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Markets Morning - Fed chair Powell reminds traders that the US economy is doing well and rates will keep rising

Market Analysis /
Greg McKenna / 18 Jul 2018

Welcome to my daily Markets Musings.

You’ll see things are different from now on. That’s because the full note was approaching 2,000 words some days and I’m breaking it up into a number of reports on the Axi Blog each day now.

That way traders can subscribe to the Axi Blog easily and then cherry pick the yarns and markets of interest 

Feedback always welcome


Market Summary (7.49 am Wednesday July 18)

Fed chair Jerome Powell gave exactly the address I thought he would to Congress last night and that buoyed both the US dollar and US stocks. That’s because he message was one of continued US economic strength and continue gradual increases in US front-end interest rates by the Fed.

The high level summary is that he focussed on the Fed’s base case but acknowledged the risk case associated with trade tensions. But he said for now the risks the down side are roughly balanced with the risks to the upside for growth. His focus was that the labour market continues to be strong, inflation is “close” to the 2% target and “recent data has been encouraging”. He noted there were solid tailwinds to growth and that as a result the “best way forward is to keep gradually raising” the Fed funds rate. There was a “for now’ in there though. So we know the Powell Fed is a data dependent, not dogmatic one.

Anyway stocks and forex bulls liked that, while futures pricing shows the chance of the 4th rate hike this year in December has now risen to 65%.  

So this morning the USD index is up half a percent at 94.97. USDJPY has mapped that move higher to 112.82 while the Euro lost 0.4% to be at 1.1663. That the Euro’s weakness didn’t get a nudge from dovish comments from Oli Rehn is interesting. GBPUSD has been caught up in the maelstrom of Brexit shenanigans (PM May even tried to send the Commons into recess and summer holidays early), Mark Carney saying a Hard Brexit would impact rates, good employment but no wages growth, and of course the USD’s move – it’s at 1.3112, down 0.9% giving up substantial early gains.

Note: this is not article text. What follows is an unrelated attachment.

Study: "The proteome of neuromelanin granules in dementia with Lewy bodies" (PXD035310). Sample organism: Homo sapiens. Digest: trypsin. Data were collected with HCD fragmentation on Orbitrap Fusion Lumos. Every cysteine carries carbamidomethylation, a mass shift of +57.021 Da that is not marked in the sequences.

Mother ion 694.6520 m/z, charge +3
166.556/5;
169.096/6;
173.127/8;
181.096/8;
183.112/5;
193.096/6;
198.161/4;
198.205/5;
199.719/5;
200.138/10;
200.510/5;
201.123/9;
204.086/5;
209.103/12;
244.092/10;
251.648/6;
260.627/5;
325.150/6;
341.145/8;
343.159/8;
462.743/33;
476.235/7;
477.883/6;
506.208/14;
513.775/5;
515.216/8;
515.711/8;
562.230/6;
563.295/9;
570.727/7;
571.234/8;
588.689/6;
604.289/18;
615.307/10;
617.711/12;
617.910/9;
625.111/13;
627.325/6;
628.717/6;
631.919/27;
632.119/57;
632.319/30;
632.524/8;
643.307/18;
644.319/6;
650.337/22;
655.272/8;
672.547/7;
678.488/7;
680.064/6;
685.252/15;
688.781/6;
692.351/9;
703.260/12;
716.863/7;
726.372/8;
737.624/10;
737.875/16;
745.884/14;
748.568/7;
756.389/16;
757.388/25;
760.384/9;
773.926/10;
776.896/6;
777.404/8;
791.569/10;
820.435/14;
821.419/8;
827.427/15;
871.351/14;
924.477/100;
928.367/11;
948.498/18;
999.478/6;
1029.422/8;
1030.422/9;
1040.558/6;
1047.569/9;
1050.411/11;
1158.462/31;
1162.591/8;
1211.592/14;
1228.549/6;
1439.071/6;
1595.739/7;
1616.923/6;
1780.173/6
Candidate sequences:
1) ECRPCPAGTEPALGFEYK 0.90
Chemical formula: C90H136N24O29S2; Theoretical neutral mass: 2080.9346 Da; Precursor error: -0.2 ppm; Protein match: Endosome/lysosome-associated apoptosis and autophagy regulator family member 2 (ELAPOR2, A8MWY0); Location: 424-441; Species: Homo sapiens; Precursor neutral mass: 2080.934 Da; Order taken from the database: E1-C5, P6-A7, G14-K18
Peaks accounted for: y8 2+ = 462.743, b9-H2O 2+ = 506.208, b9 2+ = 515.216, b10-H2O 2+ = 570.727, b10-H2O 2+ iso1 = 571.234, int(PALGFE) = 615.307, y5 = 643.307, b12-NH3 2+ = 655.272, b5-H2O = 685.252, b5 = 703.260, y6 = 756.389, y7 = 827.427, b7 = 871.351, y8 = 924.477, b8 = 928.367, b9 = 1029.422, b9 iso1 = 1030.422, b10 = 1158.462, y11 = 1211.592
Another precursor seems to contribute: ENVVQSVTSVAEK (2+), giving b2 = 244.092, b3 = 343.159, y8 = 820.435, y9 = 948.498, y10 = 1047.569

Indeed the USD had been under pressure before Powell’s speech. That saw the Aussie peak at 0.7438. But it’s back at 0.7388 – on ST support – for a loss of 0.4%. The Kiwi was also sharply higher at one point yesterday after the RBNZ’s preferred inflation gauge accelerated to the lofty height of 1.7%. A 7 year high which drove NZDUSD back to resistance with a high at 0.6840. It’s at 0.6781 now, up 0.1%. The CAD lost 0.4% and is at 1.3186 – still respecting that trendline.

To stocks then and a positive outlook for the economy and mostly solid earnings are helping sentiment in US stocks even as the BAML institutional survey shows global money managers are their least optimistic on equities in some time. This morning the S&P is up 11 points, 0.4% to 2,809. The Dow is 0.22% higher at 25,119 while the Nasdaq 100 rose 0.64% to 7,405.

Europe took the US rather than Chinese lead and closed in the black. The DAX was 0.8% higher, the CAC rose 0.24% and the FTSE100 was up 0.34%. Here at home after a bit of carnage yesterday on the local market SPI traders have added 19 points overnight. What’s interesting about that is despite the weakness we saw in industrial metals global miners were up. So it night be a good day here on the ASX.

Oil recovered from early lows on more concerns about supply out of Venezuela and Libya where, respectively, production facilities are being shuttered for maintenance and another force majeure at a port was declared. WTI is flat at $68.05 while Brent was up 0.1% to $72.00. That was the story till the API data anyway. Both Brent and WTI are lower now, down 0.4% and 0.7% respectively. Copper is lower this morning, losing around 0.6% to $2.74.

Gold is gone. Gone, gone, gone with a break of important support in the $1235/40 region signalling a test to, perhaps below, $1200. The bears will be out in force. A break of $1200 and I can see $1125 on my charts.

But anti-gold, Bitcoin, is higher, having leaped almost 10% as the recovery in it and other Crypto’s continues. There is talk of ETF’s again, of “institutional” interest, of IBM getting involved in Cryptos, and of course Blackrock sniffing around. And of course the techs – as I highlighted in my video yesterday – supported higher prices. BTCUSD is at $7,320 – NOT A TYPO!    

It’s a quiet day in Asia for data with the Westpac Leading index for Australia the only release of note. Tonight though UK inflation data – RPI, PPI, and CPI – are out along with Euro area CPI. They could move the needle on forex rates.  Tonight Powell is back on Capitol Hill giving his second round of testimony and we also get housing starts and building approvals along with the Beige Book. That might be interesting at 4am tomorrow morning.